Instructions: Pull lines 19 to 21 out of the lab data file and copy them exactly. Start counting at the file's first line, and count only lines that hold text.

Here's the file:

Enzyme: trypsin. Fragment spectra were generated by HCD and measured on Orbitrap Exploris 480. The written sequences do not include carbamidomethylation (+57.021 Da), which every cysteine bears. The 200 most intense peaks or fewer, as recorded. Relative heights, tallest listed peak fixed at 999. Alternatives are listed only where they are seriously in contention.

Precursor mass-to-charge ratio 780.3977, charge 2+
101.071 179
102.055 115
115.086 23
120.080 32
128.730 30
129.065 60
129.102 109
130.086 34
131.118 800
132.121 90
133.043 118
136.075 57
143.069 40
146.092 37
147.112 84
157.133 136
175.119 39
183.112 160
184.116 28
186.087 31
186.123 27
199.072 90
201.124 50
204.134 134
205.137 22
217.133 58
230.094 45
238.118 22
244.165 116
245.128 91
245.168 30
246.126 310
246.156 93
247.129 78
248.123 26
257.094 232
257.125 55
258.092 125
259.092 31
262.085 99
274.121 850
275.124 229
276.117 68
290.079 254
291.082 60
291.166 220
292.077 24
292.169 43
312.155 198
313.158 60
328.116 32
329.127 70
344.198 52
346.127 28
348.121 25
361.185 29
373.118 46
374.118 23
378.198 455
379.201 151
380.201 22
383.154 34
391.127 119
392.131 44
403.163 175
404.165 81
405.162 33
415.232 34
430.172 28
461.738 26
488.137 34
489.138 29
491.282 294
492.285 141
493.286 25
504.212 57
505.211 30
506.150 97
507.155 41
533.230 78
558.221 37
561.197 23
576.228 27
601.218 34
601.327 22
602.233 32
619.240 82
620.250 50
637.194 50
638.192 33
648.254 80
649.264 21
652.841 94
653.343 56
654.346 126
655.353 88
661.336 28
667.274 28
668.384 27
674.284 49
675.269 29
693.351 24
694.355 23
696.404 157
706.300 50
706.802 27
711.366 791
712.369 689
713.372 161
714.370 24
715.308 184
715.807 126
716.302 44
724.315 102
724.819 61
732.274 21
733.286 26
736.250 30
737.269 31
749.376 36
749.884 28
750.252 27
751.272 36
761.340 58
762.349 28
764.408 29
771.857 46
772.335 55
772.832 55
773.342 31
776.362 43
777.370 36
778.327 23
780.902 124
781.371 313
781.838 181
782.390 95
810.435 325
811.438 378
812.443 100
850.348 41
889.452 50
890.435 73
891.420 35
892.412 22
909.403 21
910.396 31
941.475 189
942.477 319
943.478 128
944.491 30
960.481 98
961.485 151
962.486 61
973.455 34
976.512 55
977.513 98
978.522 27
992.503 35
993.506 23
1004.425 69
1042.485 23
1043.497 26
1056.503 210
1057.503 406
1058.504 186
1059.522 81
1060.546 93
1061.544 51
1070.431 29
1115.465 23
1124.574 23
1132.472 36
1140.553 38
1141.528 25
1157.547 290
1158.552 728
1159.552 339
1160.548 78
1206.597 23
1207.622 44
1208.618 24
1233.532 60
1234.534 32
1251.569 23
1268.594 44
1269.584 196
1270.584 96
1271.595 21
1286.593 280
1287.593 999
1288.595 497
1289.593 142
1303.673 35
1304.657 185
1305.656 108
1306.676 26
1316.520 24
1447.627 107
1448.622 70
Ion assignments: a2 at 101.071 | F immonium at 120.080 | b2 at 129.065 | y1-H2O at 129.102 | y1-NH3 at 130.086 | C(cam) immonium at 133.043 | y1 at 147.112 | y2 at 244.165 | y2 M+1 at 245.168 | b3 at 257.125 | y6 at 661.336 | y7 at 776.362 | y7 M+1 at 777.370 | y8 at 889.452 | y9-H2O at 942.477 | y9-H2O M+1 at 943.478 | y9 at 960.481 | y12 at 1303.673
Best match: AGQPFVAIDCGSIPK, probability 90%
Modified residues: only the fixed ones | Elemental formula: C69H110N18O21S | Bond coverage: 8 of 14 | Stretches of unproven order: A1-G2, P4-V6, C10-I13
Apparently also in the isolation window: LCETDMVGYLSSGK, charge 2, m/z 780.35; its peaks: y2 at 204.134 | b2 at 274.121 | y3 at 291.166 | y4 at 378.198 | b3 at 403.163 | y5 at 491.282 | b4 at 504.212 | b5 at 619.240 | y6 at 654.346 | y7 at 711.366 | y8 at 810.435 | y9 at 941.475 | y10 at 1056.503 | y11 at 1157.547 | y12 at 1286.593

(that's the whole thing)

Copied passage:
175.119 39
183.112 160
184.116 28